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Got some nice tyres....latex or butyl tubes?

ravey1981ravey1981 Posts: 1,111
edited April 2016 in Road buying advice
I've got some Vittoria corsa SC2 tyres for nice summer days. 320tpi casings so should be nice and soft riding. Do I go for latex tubes or lightweight butyls? I'm going around in circles with this...latex seem to be the best for ride feel but are they as robust as a butyl tube? The issue of them going down isn't so much of a problem as I check my pressures before every ride anyway....

Interested to hear from those who have ridden both. Thanks.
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  • imposter2.0imposter2.0 Posts: 11,720
    I'd worry more about the robustness of the tyres, not the tubes. Having said that, latex tubes are generally every bit as reliable as butyl, as long as you check the pressures regularly.
  • ravey1981ravey1981 Posts: 1,111
    Imposter wrote:
    I'd worry more about the robustness of the tyres, not the tubes. Having said that, latex tubes are generally every bit as reliable as butyl, as long as you check the pressures regularly.

    Yeah the tyres are pretty thin to be honest. I wanted some tan walls and these review very well, may end up changing them out for something a bit beefier if they prove problematic...
  • nicklongnicklong Posts: 231
    Does anybody have any first hand experience of latex tubes with carbon clinchers?

    I've got a pair of Reynolds Assaults with Michelin latex tubes and Vittoria Corsa SCs. There was an article on Velonews which recommended that you avoided mixing carbon wheels and latex tubes due to hear build-up. At the same time, the author (Zinn?) mentioned he had been using latex without a problem...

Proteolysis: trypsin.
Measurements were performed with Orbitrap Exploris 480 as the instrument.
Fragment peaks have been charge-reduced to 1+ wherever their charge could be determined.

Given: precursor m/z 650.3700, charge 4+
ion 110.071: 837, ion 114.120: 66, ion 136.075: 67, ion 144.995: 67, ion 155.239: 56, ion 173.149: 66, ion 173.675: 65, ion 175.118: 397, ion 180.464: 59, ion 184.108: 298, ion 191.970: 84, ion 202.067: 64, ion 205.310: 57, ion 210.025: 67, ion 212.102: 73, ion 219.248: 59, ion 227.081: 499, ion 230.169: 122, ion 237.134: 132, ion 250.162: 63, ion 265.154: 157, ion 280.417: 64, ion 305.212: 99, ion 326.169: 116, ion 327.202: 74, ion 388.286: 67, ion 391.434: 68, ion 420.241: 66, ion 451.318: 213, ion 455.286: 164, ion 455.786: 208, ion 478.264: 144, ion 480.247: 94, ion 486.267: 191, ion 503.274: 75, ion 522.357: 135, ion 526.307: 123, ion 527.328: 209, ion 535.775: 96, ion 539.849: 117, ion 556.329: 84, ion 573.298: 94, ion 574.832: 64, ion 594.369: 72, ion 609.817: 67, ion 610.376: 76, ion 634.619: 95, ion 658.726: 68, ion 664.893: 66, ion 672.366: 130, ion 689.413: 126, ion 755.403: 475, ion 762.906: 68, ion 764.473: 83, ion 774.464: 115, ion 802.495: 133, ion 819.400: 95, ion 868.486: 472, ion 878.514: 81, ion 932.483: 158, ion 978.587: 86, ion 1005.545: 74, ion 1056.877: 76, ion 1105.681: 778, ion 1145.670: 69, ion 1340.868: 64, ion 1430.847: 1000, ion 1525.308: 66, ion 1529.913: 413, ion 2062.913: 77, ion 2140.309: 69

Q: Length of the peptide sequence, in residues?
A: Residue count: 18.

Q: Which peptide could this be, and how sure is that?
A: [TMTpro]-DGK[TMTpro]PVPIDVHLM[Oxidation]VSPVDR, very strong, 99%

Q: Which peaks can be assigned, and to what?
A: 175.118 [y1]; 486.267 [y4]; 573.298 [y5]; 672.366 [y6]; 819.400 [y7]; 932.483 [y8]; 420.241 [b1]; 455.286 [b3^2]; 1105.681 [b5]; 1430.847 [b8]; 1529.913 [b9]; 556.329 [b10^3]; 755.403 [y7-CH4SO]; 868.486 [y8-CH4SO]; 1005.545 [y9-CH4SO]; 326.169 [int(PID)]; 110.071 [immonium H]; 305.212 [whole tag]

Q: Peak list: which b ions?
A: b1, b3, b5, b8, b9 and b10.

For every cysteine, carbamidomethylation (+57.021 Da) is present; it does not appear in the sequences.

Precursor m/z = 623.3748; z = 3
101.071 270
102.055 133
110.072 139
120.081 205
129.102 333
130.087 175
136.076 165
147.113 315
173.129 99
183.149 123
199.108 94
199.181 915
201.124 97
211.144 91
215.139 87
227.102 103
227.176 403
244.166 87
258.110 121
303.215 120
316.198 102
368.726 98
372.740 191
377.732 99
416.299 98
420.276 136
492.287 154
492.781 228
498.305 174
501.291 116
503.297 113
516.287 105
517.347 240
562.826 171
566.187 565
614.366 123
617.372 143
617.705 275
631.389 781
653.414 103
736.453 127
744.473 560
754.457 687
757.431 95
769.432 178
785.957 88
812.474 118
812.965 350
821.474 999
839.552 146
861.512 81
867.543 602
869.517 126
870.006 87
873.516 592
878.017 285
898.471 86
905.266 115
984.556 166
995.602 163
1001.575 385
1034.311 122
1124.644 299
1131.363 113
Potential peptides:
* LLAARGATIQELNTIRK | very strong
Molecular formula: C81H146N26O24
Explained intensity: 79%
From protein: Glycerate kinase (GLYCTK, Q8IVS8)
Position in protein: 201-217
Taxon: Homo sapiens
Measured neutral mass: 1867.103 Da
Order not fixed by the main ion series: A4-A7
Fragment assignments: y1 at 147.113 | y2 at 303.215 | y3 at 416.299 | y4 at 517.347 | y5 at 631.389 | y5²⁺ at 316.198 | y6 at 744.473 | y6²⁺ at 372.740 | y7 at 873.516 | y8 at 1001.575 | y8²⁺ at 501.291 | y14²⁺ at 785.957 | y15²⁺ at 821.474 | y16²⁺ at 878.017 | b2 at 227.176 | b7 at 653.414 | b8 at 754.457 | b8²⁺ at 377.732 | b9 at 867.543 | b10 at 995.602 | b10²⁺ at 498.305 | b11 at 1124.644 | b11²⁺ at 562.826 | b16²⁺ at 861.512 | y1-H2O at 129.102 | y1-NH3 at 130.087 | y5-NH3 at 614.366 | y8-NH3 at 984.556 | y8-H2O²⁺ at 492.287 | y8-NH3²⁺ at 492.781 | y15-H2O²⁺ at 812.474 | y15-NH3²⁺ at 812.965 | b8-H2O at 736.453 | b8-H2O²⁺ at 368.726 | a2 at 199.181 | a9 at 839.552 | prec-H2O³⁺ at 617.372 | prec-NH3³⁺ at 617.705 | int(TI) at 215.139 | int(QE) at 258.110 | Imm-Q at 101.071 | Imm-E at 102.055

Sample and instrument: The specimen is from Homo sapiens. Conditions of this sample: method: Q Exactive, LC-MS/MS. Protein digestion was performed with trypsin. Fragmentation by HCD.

For sure, I won't be taking them to the mountains but I can't see the heat from local rides/races being an issue.
  • pblakeneypblakeney Posts: 19,058
    I used Michelin latex tubes in my Vittoria Paves. Once.
    Nice, but not that much different and have to be pumped up on a daily basis. Not much faff, but unnecessary.
    The above may be fact, or fiction, I may be serious, I may be jesting.
    I am not sure. You have no chance.
    Veronese68 wrote:
    PB is the most sensible person on here.
  • DeVlaeminckDeVlaeminck Posts: 7,783
    Never used them with carbon clinchers but isn't there a proven gain of a watt or so from using latex tubes - OK it's marginal but for the price if you are going to buy nice wheels, nice tyres etc why not nice tubes. In my experience they are every bit as reliable as butyl tubes but again I've never used them with carbon clinchers - I have used them in the Alps on long descents in very hot conditions though.
    [Castle Donington Ladies FC - going up in '22]
  • paulmonpaulmon Posts: 315
    nicklong wrote:
    Does anybody have any first hand experience of latex tubes with carbon clinchers?

    I've got a pair of Reynolds Assaults with Michelin latex tubes and Vittoria Corsa SCs. There was an article on Velonews which recommended that you avoided mixing carbon wheels and latex tubes due to hear build-up. At the same time, the author (Zinn?) mentioned he had been using latex without a problem...

    For sure, I won't be taking them to the mountains but I can't see the heat from local rides/races being an issue.

    I have latex in my Assaults and have run them for 12 months without any problems. I don't think heat build up will be a problem in the UK but would definitely be an issue on long alpine descents but I would question the use of carbon clinchers as a wheel choice rather than the tubes in this situation. As others have said just get into the routine of checking pressures before every ride.

    There is a significant difference in weight between the two types of tubes which makes them worthwhile in my opinion.
  • Alex99Alex99 Posts: 1,407
    ravey1981 wrote:
    I've got some Vittoria corsa SC2 tyres for nice summer days. 320tpi casings so should be nice and soft riding. Do I go for latex tubes or lightweight butyls? I'm going around in circles with this...latex seem to be the best for ride feel but are they as robust as a butyl tube? The issue of them going down isn't so much of a problem as I check my pressures before every ride anyway....